- Author: Leanne Hall
Book online «The Gaps Leanne Hall (readict books .TXT) 📖». Author Leanne Hall
When sixteen-year-old Yin Mitchell is abducted, the news reverberates through the whole Year Ten class at Balmoral Ladies College. As the hours tick by, the girls know the chance of Yin being found alive is becoming smaller and smaller.
Everyone is affected by Yin’s disappearance—even scholarship student Chloe, who usually stays out of Balmoral dramas, is drawn into the maelstrom. And when she begins to form an uneasy alliance with Natalia, the queen of Year Ten, things get even more complicated.
A tribute to friendship in all its guises, The Gaps is a moving examination of vulnerability and strength, safety and danger, and the particular uncertainties young women face in the world.
ABOUT THE BOOK
ABOUT THE AUTHOR
For Penny, Hannah, Emah and Tash
There’s a photo of a schoolgirl next to the newsreader’s head, emblazoned with the word ABDUCTED. The orange-and-green check of the girl’s dress is unmistakeable.
‘Yin Mitchell,’ I say to myself. A cold feeling races through me.
The photo on the screen is at least a few years old—Yin has stubby ribboned pigtails, round cheeks. She wears her hair longer these days, with a feathery fringe she pushes to the side.
I stab the volume button on the remote and my sketchbook slides to the floor. The newsreader’s voice is flat, but laced with an appropriate amount of sorrow.
‘The armed assailant broke into the Sandpiper Drive house in the early hours of this morning via a ground floor window. The victim’s mother, Chunjuan Mitchell, intercepted the intruder, but was forced into a downstairs bathroom and tied up. The alarm was raised around dawn when Stephen Mitchell, who had been sleeping in a separate part of the house, heard his wife’s cries and discovered that their sixteen-year-old daughter was missing.’
Yin. Yin. Hangs out with Claire and Milla. Was in my English class in first term, but switched out later, I’m not sure why. Wears liquid eyeliner to school on the sly. Quiet, smart, deep into the orchestra scene.
It can’t be true. Not again.
‘Turn it down, Chlo. We’ll get another note under our door.’
Mum points to the thin wall we share with our elderly neighbours, leans against the doorframe to put her earrings in, her hair hanging like a silk sheet. Everything about her is tiny and neat and pretty; she always looks immaculate in her work uniform.
‘Someone else has been abducted from Balmoral.’
‘Oh my god.’ Mum comes closer and we watch grainy footage of a suburban street, cordoned off with striped plastic tape and swarming with shadowy figures searching for clues. Rosy-dawn-tinged, police-light blue. In the background a curious neighbour lingers in a pink dressing gown, hand clamped over her pixel mouth.
‘Is she in your year level?’ Mum sits next to me and grabs my hand.
My brother Sam slinks into the room and crouches in the shadows next to the couch. Our Jack Russell, Arnold, lifts his head from the rug to look disapprovingly at him.
‘Yeah. Not in my class though.’
The scene doesn’t look real.
It looks like a Bill Henson photograph, one of the barely lit landscapes I saw at the National Gallery on first term’s Art excursion. I’d never seen photos that looked so painterly. They featured beautiful young bodies and ancient sculptures and mammoth rocks and the ocean sliding in and out of shadows, night-time scenes barely lit in ways that made them unsettling, enticing, mysterious.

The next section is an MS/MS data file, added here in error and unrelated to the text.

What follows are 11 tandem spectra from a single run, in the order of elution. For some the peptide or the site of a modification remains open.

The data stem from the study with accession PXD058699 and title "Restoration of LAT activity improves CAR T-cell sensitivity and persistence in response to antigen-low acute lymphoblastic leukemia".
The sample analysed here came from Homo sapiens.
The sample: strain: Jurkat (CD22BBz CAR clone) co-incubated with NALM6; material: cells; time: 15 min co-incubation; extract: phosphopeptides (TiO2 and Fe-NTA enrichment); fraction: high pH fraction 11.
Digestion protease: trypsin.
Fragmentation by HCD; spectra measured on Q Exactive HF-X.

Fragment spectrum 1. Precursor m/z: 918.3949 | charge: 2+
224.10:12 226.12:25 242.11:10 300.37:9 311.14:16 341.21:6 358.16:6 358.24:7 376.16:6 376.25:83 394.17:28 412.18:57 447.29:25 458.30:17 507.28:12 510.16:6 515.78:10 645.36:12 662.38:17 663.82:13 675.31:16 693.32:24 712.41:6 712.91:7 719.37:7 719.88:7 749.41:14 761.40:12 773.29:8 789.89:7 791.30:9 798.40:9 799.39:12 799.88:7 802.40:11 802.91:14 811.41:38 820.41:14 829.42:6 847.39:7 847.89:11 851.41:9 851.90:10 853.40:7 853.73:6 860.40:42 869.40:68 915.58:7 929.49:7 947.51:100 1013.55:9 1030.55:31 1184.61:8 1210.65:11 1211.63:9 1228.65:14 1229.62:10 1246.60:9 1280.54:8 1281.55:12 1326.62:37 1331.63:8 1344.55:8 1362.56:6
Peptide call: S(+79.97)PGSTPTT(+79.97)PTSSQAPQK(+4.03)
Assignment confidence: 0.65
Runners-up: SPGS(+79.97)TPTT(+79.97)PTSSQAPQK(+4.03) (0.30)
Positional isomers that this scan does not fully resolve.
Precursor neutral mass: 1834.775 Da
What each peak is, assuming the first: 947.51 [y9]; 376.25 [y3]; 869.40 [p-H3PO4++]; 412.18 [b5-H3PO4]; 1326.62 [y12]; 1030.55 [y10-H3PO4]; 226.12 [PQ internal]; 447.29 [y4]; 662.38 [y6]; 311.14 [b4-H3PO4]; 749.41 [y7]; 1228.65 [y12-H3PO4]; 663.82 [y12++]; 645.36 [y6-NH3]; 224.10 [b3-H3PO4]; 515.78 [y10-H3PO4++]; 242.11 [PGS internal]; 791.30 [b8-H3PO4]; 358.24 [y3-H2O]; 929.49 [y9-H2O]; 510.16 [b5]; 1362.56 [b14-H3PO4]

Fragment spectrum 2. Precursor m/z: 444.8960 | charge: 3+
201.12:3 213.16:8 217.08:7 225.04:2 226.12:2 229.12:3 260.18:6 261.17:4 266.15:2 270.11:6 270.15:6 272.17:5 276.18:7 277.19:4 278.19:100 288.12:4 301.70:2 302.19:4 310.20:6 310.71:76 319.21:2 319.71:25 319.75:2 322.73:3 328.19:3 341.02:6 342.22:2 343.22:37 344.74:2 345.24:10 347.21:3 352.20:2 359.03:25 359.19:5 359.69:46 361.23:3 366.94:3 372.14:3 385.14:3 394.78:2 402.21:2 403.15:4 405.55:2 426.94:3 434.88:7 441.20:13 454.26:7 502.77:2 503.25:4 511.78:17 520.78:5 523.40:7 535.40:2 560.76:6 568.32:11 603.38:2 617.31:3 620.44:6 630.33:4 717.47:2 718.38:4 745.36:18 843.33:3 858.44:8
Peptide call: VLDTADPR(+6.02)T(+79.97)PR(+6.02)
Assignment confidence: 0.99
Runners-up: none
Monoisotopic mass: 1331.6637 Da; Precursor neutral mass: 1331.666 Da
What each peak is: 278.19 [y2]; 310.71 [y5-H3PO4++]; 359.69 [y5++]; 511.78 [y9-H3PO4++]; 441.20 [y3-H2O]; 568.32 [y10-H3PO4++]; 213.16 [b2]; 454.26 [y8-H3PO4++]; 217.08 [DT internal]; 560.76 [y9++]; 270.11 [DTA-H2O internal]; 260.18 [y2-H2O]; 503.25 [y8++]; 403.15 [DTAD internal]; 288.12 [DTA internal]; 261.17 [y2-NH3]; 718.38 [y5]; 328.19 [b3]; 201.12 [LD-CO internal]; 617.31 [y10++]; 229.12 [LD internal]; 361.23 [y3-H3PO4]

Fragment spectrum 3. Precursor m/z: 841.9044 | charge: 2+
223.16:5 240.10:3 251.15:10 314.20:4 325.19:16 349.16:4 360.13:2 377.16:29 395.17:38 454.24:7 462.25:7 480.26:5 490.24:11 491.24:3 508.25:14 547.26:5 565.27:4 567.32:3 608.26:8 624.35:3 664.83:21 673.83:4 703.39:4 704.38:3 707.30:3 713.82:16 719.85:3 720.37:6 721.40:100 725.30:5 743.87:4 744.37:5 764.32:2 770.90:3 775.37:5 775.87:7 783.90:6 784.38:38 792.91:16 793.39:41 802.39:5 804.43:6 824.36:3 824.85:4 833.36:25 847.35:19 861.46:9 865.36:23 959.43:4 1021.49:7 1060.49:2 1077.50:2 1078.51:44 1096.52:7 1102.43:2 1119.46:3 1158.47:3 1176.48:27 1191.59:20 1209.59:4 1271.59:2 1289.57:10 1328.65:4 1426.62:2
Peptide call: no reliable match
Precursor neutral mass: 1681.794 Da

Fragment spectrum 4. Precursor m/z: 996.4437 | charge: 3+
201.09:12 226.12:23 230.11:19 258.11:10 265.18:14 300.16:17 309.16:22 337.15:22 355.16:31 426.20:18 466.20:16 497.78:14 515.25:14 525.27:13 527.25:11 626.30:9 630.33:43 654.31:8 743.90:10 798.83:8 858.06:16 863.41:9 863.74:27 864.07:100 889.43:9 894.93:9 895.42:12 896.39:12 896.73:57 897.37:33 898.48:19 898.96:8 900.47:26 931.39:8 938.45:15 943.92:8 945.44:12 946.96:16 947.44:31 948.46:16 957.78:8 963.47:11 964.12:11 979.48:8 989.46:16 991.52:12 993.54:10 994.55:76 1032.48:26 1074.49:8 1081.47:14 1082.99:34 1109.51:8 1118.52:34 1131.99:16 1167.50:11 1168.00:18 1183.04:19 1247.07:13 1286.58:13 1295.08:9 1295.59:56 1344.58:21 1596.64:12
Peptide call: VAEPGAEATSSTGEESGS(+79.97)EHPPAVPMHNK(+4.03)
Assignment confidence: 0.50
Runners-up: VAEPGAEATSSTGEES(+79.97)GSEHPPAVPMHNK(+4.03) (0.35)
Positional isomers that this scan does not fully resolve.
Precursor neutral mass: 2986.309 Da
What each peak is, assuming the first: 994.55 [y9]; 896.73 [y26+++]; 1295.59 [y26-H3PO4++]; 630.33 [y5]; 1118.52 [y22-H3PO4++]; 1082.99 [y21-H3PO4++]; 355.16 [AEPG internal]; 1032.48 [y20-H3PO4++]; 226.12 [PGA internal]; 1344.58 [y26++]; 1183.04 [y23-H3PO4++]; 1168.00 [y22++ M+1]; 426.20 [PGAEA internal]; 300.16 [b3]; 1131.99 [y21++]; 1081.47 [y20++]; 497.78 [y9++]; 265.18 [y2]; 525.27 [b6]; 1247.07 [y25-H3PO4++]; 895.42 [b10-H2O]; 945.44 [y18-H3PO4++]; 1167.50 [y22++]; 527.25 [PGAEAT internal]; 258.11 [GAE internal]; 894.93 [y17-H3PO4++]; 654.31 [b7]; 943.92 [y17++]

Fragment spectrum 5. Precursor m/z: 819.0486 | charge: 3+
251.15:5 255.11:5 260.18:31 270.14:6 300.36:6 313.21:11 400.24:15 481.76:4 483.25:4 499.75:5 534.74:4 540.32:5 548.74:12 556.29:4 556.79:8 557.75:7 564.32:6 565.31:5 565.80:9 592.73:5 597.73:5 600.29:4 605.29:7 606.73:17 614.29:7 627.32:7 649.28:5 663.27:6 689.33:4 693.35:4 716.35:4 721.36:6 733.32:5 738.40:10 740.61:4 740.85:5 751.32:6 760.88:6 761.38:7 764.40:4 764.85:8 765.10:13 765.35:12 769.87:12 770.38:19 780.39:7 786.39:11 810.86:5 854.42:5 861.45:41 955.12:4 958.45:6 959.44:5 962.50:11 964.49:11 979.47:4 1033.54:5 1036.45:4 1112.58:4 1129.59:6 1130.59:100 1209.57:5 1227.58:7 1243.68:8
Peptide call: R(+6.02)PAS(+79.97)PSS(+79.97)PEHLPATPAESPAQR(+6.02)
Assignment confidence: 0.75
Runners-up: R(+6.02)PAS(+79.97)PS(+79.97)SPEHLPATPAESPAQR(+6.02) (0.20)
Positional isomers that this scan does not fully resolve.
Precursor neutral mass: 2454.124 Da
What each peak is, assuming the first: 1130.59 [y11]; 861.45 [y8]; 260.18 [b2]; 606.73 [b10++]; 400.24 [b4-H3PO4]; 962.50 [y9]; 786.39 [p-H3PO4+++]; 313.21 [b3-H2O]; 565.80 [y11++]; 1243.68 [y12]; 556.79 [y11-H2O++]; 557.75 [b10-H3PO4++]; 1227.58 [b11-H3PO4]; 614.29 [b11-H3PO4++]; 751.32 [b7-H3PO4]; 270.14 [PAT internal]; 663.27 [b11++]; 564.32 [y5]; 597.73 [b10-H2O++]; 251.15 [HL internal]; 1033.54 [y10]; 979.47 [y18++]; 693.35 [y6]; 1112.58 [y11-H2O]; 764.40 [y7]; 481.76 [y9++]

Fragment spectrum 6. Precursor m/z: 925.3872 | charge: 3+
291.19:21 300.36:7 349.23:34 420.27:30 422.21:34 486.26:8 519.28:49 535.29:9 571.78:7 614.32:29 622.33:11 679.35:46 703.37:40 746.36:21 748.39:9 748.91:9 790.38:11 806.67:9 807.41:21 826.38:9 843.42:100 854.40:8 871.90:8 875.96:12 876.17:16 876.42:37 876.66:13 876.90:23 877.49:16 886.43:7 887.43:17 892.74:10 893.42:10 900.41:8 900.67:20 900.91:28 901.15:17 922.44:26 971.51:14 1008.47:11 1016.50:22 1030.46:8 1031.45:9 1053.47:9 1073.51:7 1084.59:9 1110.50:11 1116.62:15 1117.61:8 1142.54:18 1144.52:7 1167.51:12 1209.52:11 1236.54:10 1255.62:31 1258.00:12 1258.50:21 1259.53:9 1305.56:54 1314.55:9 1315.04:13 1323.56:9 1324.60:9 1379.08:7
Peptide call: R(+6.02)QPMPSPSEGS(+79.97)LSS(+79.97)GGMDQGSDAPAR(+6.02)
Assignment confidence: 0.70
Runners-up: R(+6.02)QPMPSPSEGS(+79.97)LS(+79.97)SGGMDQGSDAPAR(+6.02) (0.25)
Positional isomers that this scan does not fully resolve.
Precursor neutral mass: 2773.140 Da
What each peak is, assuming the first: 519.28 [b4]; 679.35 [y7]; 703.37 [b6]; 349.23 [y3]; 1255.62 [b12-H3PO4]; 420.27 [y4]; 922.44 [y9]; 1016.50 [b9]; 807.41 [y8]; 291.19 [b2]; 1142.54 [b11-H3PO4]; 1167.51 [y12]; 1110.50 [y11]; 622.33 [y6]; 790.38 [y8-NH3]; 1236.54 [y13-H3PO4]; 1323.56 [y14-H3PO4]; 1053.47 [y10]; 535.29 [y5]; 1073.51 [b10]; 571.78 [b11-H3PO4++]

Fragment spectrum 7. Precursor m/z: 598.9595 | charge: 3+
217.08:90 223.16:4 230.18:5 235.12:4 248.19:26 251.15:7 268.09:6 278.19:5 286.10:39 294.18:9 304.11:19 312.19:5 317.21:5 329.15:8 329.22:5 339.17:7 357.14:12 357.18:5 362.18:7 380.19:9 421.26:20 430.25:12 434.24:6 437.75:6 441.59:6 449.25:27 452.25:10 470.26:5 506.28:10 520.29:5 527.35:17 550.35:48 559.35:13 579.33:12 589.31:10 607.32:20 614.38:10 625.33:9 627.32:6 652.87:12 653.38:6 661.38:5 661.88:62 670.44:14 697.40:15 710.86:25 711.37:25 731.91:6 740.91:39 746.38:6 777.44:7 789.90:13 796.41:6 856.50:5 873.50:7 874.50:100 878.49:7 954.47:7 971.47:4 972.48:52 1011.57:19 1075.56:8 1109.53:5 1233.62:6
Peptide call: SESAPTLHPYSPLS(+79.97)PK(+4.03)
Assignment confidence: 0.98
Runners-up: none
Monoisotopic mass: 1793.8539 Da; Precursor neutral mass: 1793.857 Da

I stayed and looked at the exhibition for so long the bus almost returned to school without me. I drank in the photos like they were water. I wanted life to be something like those pictures: dark, raw, significant.
But not like this.
When I decided to take the scholarship to Balmoral Ladies College, my Morrison High friends called it the Kidnapping School.
This isn’t the first time this has happened.
‘When?’ Mum says.
‘Don’t think so. Not yet.’
I catch myself playing with the dangly jade charm on Mum’s bracelet, a childhood habit.
The Mitchell family property has a six-foot-high wall, and a video intercom on the front gate. It’s a fortress—so how did someone break in?
‘Her parents must be frantic.’ Mum always gets upset when bad things happen to other people, even though she never gets that upset for herself.
The view switches to a helicopter shot, showing the blue and green shapes of swimming pools and tennis courts, driveways as long as airport landing strips, avenues of trees and cream-and-yellow Lego mansions. So this is where my classmates live. I’ve never been to a Balmoral girl’s house; I’ve never been invited.
‘I’ll cancel my shift. Where’s my phone?’
‘No.’ I nudge her phone under a cushion.
I’m not scared to be at home alone. Not very, anyway. Not enough to lose money over.
‘I’m not leaving you by yourselves.’
Mum’s manager is a real knob. He hates giving her time off or letting her swap shifts. It’s probably because he asked her out in her first few weeks at the hotel and she said no.
An identikit portrait fills the screen—a man wearing a balaclava and sunglasses, his whole face covered. A ridiculous thing to show because it could be anyone. Generic bad dude.
‘Whoa,’ says Sam. ‘Freaky.’
Mum starts like she’s only just realised he’s in the room.
Sam crawls closer, his mouth rapturously open in the television glare. It’s probably the same as the opening scenes of CSI to him. Arnold pedals his tiny legs against Sam’s encroachment and whines.
Mum reaches over and switches the telly off. She hasn’t got the memo yet that Sam isn’t a baby anymore.
‘I’m still watching!’ Sam balls his fists.
‘You’re not watching anything,’ Mum tells him. ‘Keep your phone on and beside your bed,’ she says to me. ‘I’m going to text you every half hour. If you don’t